Savina Petkova in conversation with Sara Summa about her film Arthur&Diana
This is your second feature and it is quite different from “The Last To See Them” which premiered at the Berlinale in 2019. They are different in terms of tone, structure, aesthetics, characters, but I’m curious what you’d say are the similarities between them.
As different as they are, I feel like there are things that inhabit me. First off, probably something like a general tension between life and death … But really it’s not so much topics I’m interested in, as more aesthetic tropes—the idea of contrast, or the relation to reality. And these are some of the elements that maybe, you know, come again and again, through my films. That first feature is also in a way this kind of strange experiment with reality, because it’s loosely based on the events that inspired Truman Capote to write “In cold blood”. And so I went back to his archives and research, reconstructing the real day that those four people experienced back in 1959 in Kansas. That’s the real element in there. And then, of course, there’s a sort of translation into a whole different socio-cultural context and reality in southern Italy, nowadays. This then is an act of fictionalising: what is first real material, turns fiction, then is, again, made real. There was no such real event in 2012 as the intertitle suggests, but it was real in 1959 in Kansas. It was also made real through the work with non-professional actors from Basilicata, who impersonated these characters and gave me a lot, as I wasn’t describing my own reality. So it’s again this experiment in sort of, you know, breathing reality and transposing it into fiction. But then getting back to reality, or at least there are these different steps that are so very intertwined.
So we have here a road movie of some sort, but I’m wondering what was the film’s journey from beginning to here.
I somehow always start a new project based on an image that appears in my head, one which I feel deserves more digging into and more exploration. And when I feel like that about an image, I think, Okay, this is probably the beginning of a film, or at least a film project. It doesn’t mean that the image, as it is, will be in the film, or that it’s the first image of the film or whatever, but it is an inspiration for a new movie. And, yeah, somehow, I just had this image of my brother and myself in action, propelled forward; it was something full of movement, almost blurry as a result! I don’t remember the image, per se, very clearly right now anymore—now that so many more images have come on top of that. But I could already tell in that image that it was the two of us, but it wasn’t the two of us, it was characters instead. And that there was something very dynamic about it, an elan vital towards something.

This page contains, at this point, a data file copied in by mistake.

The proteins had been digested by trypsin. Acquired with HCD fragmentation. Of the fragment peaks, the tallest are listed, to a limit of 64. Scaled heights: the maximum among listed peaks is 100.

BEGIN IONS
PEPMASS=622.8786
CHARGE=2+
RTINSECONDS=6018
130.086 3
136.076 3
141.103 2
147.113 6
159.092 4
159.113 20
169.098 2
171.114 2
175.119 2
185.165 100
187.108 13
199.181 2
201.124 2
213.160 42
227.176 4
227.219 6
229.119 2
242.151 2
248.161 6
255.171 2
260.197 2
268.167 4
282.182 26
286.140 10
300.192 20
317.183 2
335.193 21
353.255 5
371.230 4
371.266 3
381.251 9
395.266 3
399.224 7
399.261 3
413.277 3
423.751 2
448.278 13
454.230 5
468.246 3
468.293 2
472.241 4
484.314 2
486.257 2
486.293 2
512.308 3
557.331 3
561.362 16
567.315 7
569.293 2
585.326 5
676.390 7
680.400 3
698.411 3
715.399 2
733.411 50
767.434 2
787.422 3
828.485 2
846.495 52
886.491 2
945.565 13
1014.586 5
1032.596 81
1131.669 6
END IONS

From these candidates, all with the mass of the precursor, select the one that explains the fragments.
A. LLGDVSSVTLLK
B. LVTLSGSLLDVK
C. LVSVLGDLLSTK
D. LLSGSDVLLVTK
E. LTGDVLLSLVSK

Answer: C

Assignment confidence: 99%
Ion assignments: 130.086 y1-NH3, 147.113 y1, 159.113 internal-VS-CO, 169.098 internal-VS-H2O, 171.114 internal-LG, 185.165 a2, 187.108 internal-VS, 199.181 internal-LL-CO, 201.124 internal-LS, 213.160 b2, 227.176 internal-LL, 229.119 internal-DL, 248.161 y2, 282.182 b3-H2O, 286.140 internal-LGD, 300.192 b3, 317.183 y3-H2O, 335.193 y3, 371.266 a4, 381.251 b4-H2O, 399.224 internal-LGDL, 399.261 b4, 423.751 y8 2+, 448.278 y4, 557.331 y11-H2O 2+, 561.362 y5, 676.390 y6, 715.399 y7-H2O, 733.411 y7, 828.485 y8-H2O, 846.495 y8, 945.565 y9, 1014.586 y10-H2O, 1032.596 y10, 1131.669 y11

And this is your second film within the film school framework?
Yes, suddenly there was an opportunity to apply for a little bit of funding at my film school. I thought, Okay, this can be a film that can be made with little money, so I sort of had to write a film in two weeks! I produced a 25 page long treatment to begin with, which I could actually come up with in just two weeks, because I knew these characters so well. What really interests me is this contrast between something very real—three people with their built dynamics between them—but actually thrown into a purely fictional environment and story. Then we get to see what can be born out of this contrast. I’m always interested in working with contrast, whether it’s aesthetically or, you know, in terms of the content.
How did this initial stage translate to the script and shooting stage?
My intention originally was not to have a script, and to just work with this treatment, and, throughout rehearsals, to find more and dig into these characters and define them a bit better. Of course, a lot of it comes from ourselves, but it’s a caricature of ourselves or whatever you want to call it. It’s sort of an exalted version of ourselves, so to speak. I still wanted to look into that and then look into the ways we talk and we do things. And I wanted
to just have this canvas as a base from which to start shooting. In the end, I did have to write a full script, in another few weeks or something. But, the fact that I was so limited in terms of writing time, managed to still keep it very vital, very dynamic, I think. It’s a sort of very immediate, a bit raw, kind of writing. And of course, even though we had a script, a lot happened during shooting, and even preparing the shoot: you rewrite the film many times then, but just not on paper.
It’s not just you and your brother, you also have your son as a protagonist!
Of course, there is also the real element of my son Lupo in the middle of all that, whom I knew from the start had to be part of this. I have a very, very symbiotic relationship with the people I love and I need to involve them in what I do. I needed to somehow include the reality of my situation, in the fictional world that I was creating. Shooting is such an overwhelming experience, and you’re completely separated from the rest of your life for a very long time. But that was just not possible with a two year old at that point. So it came from sort of necessity, but also, content wise, the film deals with past, future, and present. It has a lot to do with childhood, whether ours or Lupo’s in fact. And with parenthood as well, more specifically motherhood, but also family in general. And all these things are somehow summed up in these three characters being thrown together in that confined space of a car.
I’m curious to hear more about the way you conceptualise and employ contrast in this film, especially on the reality-fiction spectrum.